Mav goes ballistic again in Top Gun: Maverick

The highest compliment I give a movie is “I’m willing to see that in the theater again.” The last one was La La Land. Add Top Gun: Maverick to the list. Complete with Kenny Loggins music, Tom Cruise riding his motorcycle on a road parallel to the runway, and “Talk to me, Goose,” Top Gun: Maverick counts as one of the best sequels ever.

Maverick landed in theaters after being delayed for almost two years due to COVID. It was worth the wait. With a very clever script that more than winks to the original Top Gun, this new version pays tribute to Tony Scott, who directed the original, including practically reproducing the opening of the original film.

The writing is superb, using just enough of the memorable lines from Top Gun to make fans smile. The cinematography feels like the original, too, enhanced by special effects improvements that put the audience right in the cockpit.

However, if Top Gun: Maverick were just a remake, it would be irrelevant. Instead, it advances the story of the cocky rule-breaker who was a famous MiG-insulter. When last we left Mav, he was headed back to teach “the best of the best” at Top Gun fighter school in San Diego with Charlie, Viper, and Jester. But they’re all gone as the movie opens.  Mav isn’t teaching anymore, having pissed off yet another admiral and relegated to what he does best – being a test pilot and pushing the edge of the envelope.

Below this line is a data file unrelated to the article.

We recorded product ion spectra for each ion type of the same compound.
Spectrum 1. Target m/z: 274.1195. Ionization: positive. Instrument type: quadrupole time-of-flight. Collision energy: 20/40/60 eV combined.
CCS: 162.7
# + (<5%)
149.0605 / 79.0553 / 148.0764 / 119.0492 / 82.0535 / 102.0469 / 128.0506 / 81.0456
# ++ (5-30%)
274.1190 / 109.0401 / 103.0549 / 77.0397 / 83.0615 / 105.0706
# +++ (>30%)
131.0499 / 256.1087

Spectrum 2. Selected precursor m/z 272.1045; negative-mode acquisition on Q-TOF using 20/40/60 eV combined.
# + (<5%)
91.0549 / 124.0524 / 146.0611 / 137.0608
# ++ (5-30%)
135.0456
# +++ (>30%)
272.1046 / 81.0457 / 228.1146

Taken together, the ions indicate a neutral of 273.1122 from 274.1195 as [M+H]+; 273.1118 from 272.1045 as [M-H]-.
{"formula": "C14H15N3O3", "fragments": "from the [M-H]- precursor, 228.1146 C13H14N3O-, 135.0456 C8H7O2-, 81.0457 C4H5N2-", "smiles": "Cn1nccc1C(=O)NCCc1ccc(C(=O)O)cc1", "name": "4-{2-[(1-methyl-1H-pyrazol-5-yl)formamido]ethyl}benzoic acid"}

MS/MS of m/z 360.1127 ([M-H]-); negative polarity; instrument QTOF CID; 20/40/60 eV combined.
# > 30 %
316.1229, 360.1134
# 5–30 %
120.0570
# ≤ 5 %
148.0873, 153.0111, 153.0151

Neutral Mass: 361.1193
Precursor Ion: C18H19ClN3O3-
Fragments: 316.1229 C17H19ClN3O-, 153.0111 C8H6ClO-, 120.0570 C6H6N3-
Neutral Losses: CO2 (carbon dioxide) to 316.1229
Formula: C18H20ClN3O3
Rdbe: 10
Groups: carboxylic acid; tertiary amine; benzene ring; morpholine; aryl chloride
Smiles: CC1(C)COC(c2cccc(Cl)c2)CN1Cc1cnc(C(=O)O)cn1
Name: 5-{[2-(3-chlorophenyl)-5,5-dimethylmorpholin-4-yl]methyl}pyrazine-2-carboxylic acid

But duty calls. A rogue state (clearly the Iranians) is building nuclear weapons capacity underground and needs to be taken out in a precision, secret attack that looks like a suicide mission. Only one man can train the young gun pilots how to pull it off: Maverick. Not everyone agrees, especially the current commander of Top Gun (Jon Hamm), who considers Mav a wild card and a relic. But he doesn’t call the shots, Admiral Tom “Iceman” Kazansky, does. Val Kilmer, in a cameo, reprises his role as the now Pacific Fleet commander.

Maverick’s trainees are confident, cocky, and immature. Some things never change. Among the best is “Rooster” (Miles Teller of Whiplash), the son of Mav’s dead RIO, “Goose” Bradshaw. Maverick is still haunted by Goose’s death, even slowing Rooster’s career in hopes of protecting the kid. Rooster resents Maverick … and it boils over during training. Will Mav pick the kid for the dangerous mission or protect him again?

What follows is vintage Top Gun with plenty of dogfighting, dangerous stunts, and heaping testosterone. And for Top Gun fans who always thought there was a strong gay theme to the original (remember the volleyball scene), the new film won’t dissuade you (see: football on the beach).

Top Gun: Maverick is every bit as tense as the original. Mav and Rooster are both in mortal danger as the suicide mission reaches its denouement. And yes, there is a love interest – remember Penny Benjamin (Jennifer Connelly), the admiral’s daughter who Mav apparently “went ballistic with”? She shows up running a bar on base at North Island.

It’s a fun, exciting film that fans of the original will smile through and new fans will run to stream the original. With over a billion dollars in box office already, Top Gun: Maverick proves that Tom Cruise, who still does his own stunts at 60 years old, is still a worldwide draw.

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